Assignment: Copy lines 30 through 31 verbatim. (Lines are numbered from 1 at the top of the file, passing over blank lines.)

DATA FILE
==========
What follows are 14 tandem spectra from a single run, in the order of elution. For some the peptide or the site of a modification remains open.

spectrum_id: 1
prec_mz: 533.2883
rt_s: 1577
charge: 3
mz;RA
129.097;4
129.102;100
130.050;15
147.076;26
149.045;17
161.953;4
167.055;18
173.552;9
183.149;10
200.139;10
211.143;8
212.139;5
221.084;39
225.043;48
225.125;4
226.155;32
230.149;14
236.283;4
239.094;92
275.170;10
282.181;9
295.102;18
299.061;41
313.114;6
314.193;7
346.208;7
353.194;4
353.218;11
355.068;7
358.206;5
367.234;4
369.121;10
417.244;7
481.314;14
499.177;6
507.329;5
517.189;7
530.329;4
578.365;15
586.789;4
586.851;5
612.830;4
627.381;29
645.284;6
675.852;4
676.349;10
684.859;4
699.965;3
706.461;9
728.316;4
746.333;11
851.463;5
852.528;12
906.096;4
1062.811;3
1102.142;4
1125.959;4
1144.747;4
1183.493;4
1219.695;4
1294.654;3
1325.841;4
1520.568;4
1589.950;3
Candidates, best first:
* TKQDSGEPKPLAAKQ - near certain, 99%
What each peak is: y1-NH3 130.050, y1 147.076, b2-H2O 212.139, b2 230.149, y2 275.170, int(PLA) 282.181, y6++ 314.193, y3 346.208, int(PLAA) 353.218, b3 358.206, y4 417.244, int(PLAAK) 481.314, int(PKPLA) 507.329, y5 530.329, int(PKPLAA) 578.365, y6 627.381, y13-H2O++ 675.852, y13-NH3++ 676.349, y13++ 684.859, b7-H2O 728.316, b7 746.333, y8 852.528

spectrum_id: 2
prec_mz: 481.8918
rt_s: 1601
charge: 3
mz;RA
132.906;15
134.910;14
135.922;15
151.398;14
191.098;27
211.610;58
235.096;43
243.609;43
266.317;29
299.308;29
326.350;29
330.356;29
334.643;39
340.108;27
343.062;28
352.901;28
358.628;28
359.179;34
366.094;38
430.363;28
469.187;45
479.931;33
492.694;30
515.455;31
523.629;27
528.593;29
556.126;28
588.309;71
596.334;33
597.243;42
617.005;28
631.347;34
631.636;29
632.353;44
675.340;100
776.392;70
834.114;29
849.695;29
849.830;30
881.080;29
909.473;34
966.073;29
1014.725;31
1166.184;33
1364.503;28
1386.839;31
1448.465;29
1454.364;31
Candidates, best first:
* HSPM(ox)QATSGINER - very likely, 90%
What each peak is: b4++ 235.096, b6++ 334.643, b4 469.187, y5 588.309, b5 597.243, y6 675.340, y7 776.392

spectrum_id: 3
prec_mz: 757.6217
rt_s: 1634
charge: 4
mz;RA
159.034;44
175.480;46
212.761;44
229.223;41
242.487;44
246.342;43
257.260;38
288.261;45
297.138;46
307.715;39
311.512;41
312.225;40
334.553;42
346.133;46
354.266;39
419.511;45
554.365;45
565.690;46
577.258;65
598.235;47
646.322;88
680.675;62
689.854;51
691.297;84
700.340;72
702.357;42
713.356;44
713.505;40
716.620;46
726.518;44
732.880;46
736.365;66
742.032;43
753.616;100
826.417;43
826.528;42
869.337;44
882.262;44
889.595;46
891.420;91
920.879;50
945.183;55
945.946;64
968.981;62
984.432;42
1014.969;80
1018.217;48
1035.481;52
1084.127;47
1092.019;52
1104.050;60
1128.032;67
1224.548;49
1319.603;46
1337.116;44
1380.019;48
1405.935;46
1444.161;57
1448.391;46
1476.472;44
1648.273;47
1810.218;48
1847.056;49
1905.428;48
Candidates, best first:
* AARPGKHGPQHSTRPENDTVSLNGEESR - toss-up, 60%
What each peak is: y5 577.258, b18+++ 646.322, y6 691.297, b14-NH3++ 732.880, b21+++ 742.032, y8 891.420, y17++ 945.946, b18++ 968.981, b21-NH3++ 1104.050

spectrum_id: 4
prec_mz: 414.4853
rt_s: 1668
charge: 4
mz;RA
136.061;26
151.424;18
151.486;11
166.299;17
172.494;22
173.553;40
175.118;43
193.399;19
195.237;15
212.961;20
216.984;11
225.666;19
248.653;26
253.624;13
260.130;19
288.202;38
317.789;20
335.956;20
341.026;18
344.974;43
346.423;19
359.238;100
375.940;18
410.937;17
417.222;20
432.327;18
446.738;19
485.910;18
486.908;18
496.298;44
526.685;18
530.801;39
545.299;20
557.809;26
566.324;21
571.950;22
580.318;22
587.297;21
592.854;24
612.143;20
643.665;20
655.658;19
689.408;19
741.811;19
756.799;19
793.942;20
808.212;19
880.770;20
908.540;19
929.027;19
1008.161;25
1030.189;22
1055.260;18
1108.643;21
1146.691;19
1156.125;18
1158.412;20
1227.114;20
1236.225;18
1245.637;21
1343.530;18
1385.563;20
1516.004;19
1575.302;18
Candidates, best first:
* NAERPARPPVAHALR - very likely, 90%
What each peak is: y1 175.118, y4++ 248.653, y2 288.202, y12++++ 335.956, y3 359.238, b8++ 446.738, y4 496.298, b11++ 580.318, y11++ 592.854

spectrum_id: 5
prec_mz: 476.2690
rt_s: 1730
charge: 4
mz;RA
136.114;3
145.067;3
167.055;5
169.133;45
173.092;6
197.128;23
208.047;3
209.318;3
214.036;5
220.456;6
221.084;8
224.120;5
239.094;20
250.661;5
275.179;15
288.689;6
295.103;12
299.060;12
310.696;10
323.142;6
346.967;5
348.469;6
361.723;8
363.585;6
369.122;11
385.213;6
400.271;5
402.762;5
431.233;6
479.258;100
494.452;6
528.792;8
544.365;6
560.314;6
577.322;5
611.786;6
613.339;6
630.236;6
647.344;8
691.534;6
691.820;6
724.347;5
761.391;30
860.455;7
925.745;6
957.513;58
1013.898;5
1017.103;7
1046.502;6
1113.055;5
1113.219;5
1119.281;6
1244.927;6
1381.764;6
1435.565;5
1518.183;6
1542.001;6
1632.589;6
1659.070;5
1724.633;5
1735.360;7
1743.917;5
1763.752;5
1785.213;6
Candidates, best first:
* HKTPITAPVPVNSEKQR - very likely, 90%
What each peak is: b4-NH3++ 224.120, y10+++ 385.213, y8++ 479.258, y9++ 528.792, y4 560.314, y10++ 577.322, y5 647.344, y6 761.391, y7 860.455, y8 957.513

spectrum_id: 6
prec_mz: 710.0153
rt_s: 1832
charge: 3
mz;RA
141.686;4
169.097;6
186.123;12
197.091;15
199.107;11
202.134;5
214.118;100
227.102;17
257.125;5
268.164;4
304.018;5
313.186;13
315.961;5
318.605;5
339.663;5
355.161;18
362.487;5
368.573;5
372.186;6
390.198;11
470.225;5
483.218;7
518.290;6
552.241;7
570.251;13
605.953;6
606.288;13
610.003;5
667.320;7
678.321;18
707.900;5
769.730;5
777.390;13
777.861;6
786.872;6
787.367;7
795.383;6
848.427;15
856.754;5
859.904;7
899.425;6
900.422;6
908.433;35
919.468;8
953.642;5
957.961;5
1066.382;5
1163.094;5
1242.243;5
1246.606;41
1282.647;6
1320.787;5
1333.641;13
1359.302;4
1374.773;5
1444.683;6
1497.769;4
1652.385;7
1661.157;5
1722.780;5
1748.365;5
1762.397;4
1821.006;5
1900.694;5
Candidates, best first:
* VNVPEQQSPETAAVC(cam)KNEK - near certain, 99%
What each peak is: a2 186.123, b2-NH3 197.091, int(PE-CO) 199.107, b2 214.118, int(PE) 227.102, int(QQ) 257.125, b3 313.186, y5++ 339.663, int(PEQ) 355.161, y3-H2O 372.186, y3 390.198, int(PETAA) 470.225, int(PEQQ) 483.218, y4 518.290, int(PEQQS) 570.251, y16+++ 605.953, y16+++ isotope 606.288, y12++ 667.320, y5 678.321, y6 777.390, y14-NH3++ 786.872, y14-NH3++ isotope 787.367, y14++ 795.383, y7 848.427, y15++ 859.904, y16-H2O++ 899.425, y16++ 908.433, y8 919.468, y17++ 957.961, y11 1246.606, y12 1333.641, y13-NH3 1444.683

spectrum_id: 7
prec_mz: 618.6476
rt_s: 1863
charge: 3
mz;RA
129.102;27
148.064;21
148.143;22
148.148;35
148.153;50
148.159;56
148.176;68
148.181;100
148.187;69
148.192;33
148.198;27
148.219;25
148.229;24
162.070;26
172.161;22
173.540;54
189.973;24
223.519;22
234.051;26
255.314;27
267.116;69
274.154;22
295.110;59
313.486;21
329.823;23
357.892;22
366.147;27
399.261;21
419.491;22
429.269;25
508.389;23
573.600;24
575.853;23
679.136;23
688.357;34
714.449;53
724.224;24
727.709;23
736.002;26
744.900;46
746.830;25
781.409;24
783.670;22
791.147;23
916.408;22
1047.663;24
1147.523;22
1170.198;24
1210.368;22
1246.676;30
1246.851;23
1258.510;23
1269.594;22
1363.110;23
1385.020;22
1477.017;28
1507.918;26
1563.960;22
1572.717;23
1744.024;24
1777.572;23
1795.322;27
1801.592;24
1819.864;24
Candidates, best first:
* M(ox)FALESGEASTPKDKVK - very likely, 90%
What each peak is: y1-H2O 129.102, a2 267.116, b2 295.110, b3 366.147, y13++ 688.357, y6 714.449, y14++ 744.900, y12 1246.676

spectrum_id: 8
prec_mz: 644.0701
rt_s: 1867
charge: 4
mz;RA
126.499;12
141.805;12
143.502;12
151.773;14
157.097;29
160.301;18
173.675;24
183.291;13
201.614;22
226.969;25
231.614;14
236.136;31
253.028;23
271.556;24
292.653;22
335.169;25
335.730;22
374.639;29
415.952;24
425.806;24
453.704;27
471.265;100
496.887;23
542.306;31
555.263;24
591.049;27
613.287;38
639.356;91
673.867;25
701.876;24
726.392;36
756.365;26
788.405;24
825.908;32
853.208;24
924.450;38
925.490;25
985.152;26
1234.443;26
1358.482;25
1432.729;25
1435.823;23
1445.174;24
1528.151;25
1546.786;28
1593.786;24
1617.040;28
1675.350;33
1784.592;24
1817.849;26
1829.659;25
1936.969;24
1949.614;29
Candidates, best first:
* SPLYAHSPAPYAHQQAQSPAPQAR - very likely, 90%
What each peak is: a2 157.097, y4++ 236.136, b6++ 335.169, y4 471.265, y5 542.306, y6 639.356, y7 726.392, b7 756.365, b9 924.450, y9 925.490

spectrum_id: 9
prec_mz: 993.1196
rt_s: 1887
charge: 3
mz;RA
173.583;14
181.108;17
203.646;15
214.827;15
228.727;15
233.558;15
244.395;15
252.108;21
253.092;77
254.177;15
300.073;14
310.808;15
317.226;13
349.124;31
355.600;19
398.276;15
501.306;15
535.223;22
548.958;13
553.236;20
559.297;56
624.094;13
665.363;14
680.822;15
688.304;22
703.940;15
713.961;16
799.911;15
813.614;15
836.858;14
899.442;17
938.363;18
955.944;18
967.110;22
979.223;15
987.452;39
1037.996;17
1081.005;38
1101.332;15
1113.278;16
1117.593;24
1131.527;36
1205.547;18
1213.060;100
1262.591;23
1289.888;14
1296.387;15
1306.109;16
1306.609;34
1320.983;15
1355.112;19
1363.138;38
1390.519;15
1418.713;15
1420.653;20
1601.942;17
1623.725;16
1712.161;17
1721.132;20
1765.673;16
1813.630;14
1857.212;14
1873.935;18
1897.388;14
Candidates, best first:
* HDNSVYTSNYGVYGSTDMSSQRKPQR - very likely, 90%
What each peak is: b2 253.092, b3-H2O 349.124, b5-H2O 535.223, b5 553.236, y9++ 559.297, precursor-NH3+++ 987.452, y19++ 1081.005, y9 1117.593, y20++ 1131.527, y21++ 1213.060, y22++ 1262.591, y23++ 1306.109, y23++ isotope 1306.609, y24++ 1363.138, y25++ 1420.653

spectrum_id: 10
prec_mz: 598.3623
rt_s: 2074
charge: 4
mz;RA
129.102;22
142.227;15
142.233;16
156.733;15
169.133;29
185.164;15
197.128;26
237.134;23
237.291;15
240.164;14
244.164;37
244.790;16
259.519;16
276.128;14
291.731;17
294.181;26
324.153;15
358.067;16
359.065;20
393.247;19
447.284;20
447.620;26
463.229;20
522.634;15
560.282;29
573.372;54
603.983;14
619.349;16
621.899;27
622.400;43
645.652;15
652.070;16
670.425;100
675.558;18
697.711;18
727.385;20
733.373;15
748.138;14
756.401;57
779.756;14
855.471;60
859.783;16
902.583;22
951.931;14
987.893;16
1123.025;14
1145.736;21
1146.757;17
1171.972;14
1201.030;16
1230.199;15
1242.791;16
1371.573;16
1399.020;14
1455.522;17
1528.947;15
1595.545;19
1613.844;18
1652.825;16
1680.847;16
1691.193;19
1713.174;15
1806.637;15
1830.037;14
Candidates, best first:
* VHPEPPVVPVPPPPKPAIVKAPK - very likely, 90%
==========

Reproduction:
313.114;6
314.193;7